With a Rolling Shutter, only a few rows of pixels are exposed at one time. The camera builds a frame by reading out the most exposed row of pixels (and ceasing exposure of that row), starting exposure of the next unexposed row down in the ROI, then repeating the process on the next most exposed row and continuing until the frame is complete. After the bottom row of the ROI starts its exposure, the process “rolls” to the top row of the ROI to begin exposure of the next frame pixels.
The exposure down each frame, and from frame-to-frame, remains consistent due to this continuous read-out.
The row read-out rate is constant, so the longer the exposure setting, the greater the number of rows being exposed, or integrated, at a given time. Rows are added to the exposed area one at a time. The more time that a row spends being integrated, the greater the electrical charge built up in the row’s pixels and the brighter the output pixels will be. As each fully exposed row is read out, another row is added to the set of rows being integrated.
Note : Rolling shutter is enabled when the trigger feature is turned off.
Example of Rolling Shutter
A very short exposure may be obtained by having only three rows of integration. This means that as each row is being read out, the three rows ahead of it are being exposed. As each row is read out, another row is added to the group of rows being integrated.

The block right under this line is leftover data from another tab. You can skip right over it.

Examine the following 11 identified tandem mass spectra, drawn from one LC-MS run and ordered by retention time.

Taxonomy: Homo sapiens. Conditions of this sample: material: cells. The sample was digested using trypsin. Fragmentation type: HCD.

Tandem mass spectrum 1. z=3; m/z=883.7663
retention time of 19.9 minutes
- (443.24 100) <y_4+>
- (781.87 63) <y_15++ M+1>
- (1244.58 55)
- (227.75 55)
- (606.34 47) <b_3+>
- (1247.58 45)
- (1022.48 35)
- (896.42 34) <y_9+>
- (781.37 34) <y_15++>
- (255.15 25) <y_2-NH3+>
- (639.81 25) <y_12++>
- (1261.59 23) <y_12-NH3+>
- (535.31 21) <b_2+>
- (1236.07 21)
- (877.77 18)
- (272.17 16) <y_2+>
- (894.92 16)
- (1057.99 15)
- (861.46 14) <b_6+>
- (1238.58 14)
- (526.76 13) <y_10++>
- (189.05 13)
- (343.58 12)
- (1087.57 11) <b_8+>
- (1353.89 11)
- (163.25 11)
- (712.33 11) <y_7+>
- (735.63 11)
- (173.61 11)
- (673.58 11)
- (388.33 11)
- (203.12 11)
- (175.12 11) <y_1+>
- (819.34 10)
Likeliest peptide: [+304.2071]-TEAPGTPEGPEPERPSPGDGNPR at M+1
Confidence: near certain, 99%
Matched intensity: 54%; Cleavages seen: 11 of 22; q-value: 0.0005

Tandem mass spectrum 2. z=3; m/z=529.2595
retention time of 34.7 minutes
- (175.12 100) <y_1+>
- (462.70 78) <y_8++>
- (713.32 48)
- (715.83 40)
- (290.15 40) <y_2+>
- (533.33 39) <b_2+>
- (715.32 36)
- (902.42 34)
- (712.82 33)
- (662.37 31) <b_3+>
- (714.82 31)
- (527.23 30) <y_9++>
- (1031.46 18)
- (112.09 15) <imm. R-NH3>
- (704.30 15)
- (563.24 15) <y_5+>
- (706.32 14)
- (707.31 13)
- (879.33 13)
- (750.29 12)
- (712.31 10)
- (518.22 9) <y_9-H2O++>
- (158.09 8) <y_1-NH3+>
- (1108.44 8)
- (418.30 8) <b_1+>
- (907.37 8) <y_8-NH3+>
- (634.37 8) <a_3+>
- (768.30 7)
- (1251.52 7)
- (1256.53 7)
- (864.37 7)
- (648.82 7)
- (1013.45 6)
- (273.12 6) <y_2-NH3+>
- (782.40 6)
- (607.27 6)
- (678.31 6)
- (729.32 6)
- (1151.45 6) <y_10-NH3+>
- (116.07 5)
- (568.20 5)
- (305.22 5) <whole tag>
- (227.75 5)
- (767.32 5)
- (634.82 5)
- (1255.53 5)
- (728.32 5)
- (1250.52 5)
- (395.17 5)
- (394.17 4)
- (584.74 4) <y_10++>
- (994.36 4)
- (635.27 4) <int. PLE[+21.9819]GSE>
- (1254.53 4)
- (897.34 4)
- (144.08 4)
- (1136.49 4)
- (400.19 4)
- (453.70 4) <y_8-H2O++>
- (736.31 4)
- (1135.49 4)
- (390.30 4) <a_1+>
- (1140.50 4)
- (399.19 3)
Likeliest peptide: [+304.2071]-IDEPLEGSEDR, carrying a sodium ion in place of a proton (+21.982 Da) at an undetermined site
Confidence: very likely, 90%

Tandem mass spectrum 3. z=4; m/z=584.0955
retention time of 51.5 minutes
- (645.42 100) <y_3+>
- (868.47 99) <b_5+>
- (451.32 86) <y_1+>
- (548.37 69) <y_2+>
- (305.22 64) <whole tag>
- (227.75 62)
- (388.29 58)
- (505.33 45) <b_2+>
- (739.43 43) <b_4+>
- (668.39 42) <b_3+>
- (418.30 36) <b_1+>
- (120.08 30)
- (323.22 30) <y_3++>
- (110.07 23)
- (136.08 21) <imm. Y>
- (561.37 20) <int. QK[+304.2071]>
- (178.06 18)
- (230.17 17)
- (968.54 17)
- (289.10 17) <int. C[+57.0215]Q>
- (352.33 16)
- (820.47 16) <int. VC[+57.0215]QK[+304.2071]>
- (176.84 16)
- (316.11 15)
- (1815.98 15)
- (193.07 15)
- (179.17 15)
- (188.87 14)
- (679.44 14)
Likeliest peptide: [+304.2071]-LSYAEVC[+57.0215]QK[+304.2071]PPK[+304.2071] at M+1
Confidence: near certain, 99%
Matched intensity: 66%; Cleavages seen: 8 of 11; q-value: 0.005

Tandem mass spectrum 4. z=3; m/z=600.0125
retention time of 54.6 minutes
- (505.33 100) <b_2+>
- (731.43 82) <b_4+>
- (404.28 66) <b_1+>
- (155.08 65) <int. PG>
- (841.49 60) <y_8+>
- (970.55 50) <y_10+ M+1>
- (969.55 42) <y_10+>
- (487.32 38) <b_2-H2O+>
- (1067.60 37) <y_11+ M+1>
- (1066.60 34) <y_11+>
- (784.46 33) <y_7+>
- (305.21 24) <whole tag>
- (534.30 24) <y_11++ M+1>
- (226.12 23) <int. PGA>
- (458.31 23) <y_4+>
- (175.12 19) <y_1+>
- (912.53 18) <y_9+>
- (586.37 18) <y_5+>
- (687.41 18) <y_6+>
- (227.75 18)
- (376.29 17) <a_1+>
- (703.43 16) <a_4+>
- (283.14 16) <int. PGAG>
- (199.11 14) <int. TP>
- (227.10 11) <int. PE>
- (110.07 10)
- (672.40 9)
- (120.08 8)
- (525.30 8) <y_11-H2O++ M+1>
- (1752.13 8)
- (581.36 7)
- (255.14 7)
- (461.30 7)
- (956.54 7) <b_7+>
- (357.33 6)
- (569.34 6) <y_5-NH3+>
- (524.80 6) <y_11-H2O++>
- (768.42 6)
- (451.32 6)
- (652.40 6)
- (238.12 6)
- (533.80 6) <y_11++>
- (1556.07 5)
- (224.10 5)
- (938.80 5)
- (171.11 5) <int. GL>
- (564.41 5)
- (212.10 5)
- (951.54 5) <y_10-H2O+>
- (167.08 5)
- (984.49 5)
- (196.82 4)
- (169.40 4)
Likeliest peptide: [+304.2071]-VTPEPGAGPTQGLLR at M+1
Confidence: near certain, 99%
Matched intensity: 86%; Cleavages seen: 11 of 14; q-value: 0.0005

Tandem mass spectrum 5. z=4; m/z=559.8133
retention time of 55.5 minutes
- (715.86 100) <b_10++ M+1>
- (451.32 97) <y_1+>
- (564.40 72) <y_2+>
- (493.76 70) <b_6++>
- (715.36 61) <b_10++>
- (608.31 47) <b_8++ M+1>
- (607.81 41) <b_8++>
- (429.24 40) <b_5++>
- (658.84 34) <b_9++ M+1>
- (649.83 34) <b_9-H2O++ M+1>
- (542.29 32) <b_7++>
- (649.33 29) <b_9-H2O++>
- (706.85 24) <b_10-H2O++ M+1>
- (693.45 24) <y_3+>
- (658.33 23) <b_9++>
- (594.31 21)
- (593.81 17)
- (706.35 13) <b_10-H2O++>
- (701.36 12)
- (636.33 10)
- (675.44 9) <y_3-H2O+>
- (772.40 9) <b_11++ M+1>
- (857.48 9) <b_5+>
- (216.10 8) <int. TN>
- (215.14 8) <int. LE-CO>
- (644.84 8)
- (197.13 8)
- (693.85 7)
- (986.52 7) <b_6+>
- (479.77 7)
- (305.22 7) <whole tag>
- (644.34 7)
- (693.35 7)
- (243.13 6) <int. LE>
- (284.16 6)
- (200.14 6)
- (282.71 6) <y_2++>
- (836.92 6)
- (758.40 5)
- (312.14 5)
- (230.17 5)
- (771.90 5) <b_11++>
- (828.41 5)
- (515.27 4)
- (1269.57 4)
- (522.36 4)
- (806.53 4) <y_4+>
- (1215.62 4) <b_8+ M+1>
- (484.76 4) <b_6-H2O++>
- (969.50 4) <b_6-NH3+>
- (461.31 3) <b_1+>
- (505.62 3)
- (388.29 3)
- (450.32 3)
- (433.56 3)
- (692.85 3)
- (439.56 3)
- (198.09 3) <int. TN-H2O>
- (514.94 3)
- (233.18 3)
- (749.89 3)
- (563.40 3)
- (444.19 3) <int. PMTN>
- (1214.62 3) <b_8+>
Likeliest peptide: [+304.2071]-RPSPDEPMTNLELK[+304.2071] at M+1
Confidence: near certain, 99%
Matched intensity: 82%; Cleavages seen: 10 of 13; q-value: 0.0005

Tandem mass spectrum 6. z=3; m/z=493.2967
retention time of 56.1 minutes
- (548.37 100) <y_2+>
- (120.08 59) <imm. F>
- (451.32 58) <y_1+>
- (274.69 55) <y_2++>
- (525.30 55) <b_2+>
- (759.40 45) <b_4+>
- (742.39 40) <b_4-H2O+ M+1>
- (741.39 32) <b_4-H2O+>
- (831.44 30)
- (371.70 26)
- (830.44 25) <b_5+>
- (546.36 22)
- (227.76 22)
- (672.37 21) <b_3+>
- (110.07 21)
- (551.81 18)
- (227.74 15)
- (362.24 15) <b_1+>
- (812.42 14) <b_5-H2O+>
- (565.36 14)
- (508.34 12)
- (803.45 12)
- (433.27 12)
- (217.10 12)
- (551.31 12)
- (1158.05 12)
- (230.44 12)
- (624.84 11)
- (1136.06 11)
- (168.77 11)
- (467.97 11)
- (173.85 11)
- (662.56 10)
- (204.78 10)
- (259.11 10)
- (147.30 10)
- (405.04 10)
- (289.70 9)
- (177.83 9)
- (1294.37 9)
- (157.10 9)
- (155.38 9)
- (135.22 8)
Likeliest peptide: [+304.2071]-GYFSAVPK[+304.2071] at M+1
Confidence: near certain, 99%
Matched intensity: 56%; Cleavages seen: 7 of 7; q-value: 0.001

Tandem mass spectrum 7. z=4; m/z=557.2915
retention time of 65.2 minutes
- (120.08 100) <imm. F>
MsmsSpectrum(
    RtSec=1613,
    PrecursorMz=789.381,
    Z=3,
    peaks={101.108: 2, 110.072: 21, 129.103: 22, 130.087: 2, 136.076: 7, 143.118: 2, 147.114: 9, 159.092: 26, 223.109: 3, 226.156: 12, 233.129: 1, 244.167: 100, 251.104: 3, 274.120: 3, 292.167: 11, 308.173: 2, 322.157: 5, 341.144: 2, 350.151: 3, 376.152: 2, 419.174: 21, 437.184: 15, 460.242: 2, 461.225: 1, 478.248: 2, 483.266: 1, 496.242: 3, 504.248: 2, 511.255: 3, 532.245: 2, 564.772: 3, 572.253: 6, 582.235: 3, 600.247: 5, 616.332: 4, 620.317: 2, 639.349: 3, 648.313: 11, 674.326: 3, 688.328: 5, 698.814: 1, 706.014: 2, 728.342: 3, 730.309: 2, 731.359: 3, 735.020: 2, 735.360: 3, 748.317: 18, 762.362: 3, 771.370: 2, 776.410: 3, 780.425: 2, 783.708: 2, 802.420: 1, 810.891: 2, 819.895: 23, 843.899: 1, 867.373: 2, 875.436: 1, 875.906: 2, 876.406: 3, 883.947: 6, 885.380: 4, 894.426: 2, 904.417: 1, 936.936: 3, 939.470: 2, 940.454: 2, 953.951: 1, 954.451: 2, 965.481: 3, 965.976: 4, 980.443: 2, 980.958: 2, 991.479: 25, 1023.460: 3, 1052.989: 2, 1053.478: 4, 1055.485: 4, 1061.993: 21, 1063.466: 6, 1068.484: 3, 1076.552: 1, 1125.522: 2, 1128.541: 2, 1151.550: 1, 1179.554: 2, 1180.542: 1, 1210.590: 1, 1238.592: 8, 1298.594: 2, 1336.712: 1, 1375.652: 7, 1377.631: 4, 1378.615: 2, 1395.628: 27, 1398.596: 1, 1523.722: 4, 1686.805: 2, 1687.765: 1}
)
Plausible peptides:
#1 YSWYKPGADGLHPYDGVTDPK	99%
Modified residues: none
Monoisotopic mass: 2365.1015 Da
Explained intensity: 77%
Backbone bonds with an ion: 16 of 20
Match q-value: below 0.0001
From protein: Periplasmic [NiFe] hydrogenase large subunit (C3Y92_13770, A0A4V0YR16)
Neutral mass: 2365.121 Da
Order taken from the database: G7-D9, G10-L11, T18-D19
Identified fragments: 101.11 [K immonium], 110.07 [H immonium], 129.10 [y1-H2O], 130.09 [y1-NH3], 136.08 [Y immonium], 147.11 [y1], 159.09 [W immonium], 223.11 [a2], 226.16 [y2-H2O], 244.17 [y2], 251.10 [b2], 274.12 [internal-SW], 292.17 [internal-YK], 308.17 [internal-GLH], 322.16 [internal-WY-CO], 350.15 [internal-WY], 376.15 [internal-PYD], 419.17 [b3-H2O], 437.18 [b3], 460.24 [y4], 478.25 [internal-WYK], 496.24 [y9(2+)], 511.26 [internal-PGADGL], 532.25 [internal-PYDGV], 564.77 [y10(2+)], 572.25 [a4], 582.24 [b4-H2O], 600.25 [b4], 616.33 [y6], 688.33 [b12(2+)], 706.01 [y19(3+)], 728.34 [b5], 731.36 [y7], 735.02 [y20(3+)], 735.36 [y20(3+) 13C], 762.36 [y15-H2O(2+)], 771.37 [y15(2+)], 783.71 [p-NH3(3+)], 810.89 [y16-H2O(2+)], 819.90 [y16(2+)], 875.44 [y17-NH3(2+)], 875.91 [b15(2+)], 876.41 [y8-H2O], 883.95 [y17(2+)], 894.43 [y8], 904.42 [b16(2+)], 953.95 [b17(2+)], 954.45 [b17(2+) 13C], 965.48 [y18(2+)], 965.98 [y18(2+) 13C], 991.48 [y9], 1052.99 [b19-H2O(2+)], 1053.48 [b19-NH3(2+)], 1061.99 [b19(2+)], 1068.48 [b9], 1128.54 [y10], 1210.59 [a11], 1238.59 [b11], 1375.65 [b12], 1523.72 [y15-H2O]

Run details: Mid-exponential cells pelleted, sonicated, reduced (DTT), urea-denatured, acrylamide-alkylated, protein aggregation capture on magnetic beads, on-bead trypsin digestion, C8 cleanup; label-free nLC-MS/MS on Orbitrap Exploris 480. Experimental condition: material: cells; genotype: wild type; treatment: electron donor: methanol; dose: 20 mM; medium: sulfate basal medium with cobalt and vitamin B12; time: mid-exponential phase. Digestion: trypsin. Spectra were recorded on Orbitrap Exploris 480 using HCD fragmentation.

When to Use
Rolling Shutter provides evenly exposed image data with the greatest possible speed. Because of its speed, a camera in rolling shutter mode is programmed to free-run, that is it sends frames across the bus as fast as it can.
When Not to Use
Each row of pixels has a slightly different exposure start and end times from the adjacent rows, so Rolling Shutter can produce a distorted effect when imaging fast moving subjects, even with very short exposure times. The distortion is due to the comparatively lengthy process of readout compared to exposure.
As an example, to readout the entire PL-A780 frame requires approximately 250 milliseconds. While a short exposure may stop a moving object, the same object can move appreciably in the quarter second that it takes to readout the frame resulting in distortion in the direction of motion.
For Best Results
Rolling shutter should be used with constant illumination and with a static subject. If strobe illumination is required or the object is moving, the Fast Reset Shutter mode should be used.